One of the stunning things about last night’s debate — aside from the outrageously biased moderating and Elizabeth Warren’s decision not to “de-escalate” her conflict with Bernie Sanders after all — is how far things have shifted on foreign policy.
The previous two Democratic contests in 2008 and 2016 had no shortage of forceful hawkish voices, thanks to the presence of figures like Hillary Clinton, Jim Webb, and Joe Biden. Last night, seemingly no one wanted to appear too eager to send US troops halfway across the world to fight in some strange conflict.
Warren repeatedly talked about the need to withdraw “combat troops” from the Middle East. Amy Klobuchar bragged that she opposed the Iraq War and that “I have long wanted to bring our troops home” from Afghanistan. Sanders reminded the audience about his antiwar bona fides and once more brought up Barbara Lee’s lonely war against the war in Afghanistan, whose judgment nineteen years ago now appears to be the envy of every candidate on the stage.
Indeed, Tom Steyer also admiringly brought up Lee’s vote, before calling out “twenty years of mistakes by the American government in the Middle East.” Even Pete “Not Too Late for Us to Be a Constructive Force” Buttigieg did his best to sound antiwar, pledging to replace the 2001 Authorization for Use of Military Force with something more limited and attacking Trump for sending more troops to the Middle East (while also hoping to “remain engaged without having an endless commitment of ground troops”).
Biden, for his part, also tried to reinvent himself as anti-interventionist. Having crashed and burned in 2008 over his role in selling the Iraq War, Biden now reminded viewers he had fought against a troop surge in Afghanistan and, of course, lied shamelessly about his Iraq War role, portraying himself as a doe-eyed innocent duped by the Bush administration and a committed war critic as soon as the war began. And despite being part of an administration that, at his urging, turned global assassination-by-drone into an official, institutionalized plank of US foreign policy, Biden now presents himself as a leader committed to limiting the war-making powers of the president.
“I ran the first time as a twenty-nine-year-old kid against the war in Vietnam, on the grounds that the only way to take a nation to war is with the informed consent of the American people,” he told the audience.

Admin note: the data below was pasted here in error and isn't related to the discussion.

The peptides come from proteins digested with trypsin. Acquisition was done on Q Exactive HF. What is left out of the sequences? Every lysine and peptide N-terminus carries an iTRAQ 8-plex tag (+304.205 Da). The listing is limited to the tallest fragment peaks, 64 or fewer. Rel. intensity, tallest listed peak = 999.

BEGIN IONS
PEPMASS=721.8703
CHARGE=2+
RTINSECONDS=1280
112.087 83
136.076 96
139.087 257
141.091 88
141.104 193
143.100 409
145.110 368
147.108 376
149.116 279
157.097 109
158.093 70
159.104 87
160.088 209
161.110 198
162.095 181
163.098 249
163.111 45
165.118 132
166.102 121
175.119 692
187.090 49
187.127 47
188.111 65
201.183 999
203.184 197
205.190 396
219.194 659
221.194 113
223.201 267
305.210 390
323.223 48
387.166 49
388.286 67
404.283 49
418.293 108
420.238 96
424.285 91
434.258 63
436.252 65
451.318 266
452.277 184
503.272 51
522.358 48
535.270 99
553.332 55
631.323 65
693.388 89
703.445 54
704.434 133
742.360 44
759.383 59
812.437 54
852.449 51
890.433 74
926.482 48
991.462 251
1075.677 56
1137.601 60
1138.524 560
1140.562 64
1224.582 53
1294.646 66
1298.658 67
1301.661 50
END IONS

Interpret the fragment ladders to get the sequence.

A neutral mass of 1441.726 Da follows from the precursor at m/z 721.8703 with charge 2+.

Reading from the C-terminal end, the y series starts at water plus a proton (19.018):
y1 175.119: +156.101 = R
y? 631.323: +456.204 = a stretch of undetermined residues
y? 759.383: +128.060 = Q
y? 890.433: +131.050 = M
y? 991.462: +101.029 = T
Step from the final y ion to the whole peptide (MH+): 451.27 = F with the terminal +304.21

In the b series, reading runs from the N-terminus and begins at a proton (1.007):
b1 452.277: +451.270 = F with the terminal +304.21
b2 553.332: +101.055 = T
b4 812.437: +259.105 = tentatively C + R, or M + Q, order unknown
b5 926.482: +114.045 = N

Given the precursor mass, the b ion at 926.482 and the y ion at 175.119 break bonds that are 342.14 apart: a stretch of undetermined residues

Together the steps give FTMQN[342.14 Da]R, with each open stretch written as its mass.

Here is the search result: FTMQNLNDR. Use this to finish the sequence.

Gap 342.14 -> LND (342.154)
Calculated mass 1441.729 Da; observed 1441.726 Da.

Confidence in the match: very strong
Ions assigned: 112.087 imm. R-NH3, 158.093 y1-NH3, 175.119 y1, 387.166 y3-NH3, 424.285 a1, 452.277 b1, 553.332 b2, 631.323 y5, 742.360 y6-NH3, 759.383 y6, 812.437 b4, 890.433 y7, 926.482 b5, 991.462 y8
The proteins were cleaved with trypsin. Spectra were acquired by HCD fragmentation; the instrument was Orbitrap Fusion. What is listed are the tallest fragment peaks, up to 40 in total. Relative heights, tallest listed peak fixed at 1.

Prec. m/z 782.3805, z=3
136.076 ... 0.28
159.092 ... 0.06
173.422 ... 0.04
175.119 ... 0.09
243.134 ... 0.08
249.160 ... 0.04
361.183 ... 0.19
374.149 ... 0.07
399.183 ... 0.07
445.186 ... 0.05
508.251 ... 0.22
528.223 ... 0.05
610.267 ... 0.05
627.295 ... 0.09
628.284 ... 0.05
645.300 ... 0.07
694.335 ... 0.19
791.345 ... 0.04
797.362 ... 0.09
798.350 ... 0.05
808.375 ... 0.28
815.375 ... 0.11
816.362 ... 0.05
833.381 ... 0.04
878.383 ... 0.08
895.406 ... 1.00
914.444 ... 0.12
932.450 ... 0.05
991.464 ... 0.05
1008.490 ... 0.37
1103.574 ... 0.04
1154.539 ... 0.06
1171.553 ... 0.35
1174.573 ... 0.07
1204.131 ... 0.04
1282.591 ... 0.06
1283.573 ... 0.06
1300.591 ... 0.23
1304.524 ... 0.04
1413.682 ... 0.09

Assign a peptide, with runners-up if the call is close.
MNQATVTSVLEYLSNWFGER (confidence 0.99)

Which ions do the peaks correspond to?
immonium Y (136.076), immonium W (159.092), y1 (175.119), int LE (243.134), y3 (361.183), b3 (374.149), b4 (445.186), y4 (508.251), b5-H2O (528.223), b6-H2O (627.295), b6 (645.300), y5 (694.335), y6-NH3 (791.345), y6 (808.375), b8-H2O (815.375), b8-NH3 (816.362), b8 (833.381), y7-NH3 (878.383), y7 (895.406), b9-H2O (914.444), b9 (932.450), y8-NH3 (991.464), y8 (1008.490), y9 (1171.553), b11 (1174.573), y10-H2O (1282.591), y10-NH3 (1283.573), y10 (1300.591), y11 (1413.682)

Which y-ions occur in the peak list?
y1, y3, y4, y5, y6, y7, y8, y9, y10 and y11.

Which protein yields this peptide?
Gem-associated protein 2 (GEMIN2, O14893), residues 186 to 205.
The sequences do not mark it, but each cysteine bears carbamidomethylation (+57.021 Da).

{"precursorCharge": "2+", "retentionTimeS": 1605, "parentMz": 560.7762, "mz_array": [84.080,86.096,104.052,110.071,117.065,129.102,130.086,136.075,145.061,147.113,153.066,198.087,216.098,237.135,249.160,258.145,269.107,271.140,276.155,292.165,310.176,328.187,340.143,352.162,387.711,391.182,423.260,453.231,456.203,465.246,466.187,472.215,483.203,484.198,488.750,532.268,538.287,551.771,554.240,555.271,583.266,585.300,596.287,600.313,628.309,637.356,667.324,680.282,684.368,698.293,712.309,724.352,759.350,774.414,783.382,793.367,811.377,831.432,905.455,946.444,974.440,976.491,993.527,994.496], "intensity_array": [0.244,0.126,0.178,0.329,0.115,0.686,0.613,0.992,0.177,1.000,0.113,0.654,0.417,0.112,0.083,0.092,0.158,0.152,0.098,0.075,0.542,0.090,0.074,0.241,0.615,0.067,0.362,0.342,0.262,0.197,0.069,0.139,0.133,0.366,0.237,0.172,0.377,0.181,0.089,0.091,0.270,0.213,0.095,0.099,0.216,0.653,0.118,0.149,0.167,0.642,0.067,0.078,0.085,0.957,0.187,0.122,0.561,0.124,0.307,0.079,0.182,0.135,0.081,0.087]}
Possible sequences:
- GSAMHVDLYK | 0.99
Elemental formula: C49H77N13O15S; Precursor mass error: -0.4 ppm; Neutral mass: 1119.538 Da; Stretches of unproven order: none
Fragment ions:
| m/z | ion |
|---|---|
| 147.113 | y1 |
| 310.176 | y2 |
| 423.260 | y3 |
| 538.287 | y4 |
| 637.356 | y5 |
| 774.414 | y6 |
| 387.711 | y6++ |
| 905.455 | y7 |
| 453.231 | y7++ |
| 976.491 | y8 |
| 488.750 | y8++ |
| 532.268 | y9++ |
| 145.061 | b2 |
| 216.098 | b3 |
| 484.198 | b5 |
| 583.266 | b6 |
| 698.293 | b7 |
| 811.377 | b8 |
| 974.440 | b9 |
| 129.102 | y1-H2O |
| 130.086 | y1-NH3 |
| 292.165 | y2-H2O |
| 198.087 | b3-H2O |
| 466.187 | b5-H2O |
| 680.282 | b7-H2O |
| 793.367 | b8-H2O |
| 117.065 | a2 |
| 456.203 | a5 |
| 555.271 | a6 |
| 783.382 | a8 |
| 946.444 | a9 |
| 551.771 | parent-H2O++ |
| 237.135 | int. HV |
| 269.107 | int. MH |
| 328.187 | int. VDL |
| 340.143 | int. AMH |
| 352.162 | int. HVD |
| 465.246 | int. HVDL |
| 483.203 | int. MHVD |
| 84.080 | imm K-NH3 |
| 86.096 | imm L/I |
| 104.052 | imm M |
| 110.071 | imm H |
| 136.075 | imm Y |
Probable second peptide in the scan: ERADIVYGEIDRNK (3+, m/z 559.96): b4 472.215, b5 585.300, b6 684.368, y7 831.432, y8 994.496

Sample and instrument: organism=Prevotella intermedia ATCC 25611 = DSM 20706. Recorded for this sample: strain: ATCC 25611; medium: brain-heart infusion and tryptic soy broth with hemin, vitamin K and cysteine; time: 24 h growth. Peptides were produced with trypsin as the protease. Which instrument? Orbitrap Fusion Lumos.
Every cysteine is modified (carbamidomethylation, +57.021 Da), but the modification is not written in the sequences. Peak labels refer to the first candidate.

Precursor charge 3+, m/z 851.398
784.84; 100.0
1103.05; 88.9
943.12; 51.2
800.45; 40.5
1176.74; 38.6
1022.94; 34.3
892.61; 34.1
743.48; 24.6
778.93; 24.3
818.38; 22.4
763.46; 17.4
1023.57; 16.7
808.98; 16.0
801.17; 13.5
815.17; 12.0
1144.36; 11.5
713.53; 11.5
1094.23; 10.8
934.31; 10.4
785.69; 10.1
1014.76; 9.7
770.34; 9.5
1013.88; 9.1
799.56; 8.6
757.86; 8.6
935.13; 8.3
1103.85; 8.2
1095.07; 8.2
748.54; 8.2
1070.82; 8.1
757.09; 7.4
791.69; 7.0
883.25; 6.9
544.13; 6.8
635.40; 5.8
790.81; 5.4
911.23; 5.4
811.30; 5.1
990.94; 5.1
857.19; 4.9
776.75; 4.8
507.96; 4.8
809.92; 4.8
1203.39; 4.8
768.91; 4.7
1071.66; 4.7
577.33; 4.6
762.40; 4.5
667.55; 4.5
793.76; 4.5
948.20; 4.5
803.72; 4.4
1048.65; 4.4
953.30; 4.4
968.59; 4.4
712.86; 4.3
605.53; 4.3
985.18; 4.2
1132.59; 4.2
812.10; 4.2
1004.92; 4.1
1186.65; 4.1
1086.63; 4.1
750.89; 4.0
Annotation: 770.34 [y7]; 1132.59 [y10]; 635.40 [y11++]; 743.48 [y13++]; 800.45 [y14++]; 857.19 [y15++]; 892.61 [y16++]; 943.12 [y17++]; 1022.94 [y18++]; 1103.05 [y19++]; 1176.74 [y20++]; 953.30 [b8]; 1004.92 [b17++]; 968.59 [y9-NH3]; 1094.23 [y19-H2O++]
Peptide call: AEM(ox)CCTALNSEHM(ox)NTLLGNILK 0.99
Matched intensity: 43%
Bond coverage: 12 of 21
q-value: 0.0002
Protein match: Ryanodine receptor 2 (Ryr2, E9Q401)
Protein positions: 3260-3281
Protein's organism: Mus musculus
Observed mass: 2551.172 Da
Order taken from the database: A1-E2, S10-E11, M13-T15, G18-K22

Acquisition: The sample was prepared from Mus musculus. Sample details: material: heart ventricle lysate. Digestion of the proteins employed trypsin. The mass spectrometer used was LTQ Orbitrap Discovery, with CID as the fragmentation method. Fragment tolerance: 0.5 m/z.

But if you read my forthcoming book on Joe Biden’s political career (only $9.95 plus shipping!), you’ll learn there are two problems with this. One is that, as Biden’s championing of drone warfare suggests, Biden has been far from a principled advocate of war through “informed consent” throughout his career. The second is that this newly war-skeptical party is an awkward fit for a candidate who pushed the party to become more war-hungry for electoral considerations.
Back in the 1980s, Ronald Reagan’s landslide victories spooked a timid Democratic Party and set it out on a search for a new direction. Just as he did on domestic policy, Biden urged Democrats to stop being so damn soft and become more like Reagan on the world stage. Voters, he said in 1986, were “afraid the Republicans are too tough, but they think we are not tough enough — and they have tipped the scales in favor of what they perceive as firmer hands.”
So Biden, who had won his 1972 upset victory partly on the back of a fairly strident anti–Vietnam War message — though at a time when even Nixon was withdrawing troops and promising to bring the war to a speedy end — proceeded to give his backing to a series of grubby Republican military interventions, none of which received congressional authorization.
When Reagan invaded Grenada in 1983, bombing a hospital in the process, Biden said he “did the right thing.” When he bombed Libya three years later, killing thirty-six civilians and dictator Muammar Gaddafi’s fifteen-month-old daughter, Biden said, “There can be no question that Gaddafi has asked for and deserves a strong response like this.” And when George H. W. Bush invaded Panama three years after that, an outrageous war to depose a leader who had been a CIA asset and that saw dead civilians “buried like dogs,” as one witness put it, Biden called it “appropriate and necessary.”
To his credit, Biden was a forceful critic of the elder Bush’s subsequent war, this time against Iraq. But once he realized how popular Bush’s litany of war crimes had made him, he quickly withdrew his opposition, praised Bush for his leadership, and happily admitted he had been wrong to ever oppose it. Biden would spend the next decade pushing for repeated military interventions in the crumbling nation of Yugoslavia and supporting bombing and regime change in Iraq, often more eager for war than his Republican colleagues.
“Better a devil you don’t know,” he said in 1998, as he backed US efforts to foment Saddam’s ouster.
Then September 11 happened, and the rest is history.
Just as Joe Biden is paradoxically the front-runner to lead a party that is further to his left on domestic policy than it has been in decades, he is also paradoxically the front-runner to lead a party that already once rejected his poor judgment on the world stage, judgment that may well make him a sitting duck for Trump. The question is, with three weeks to go until Iowa, will Democratic voters realize it?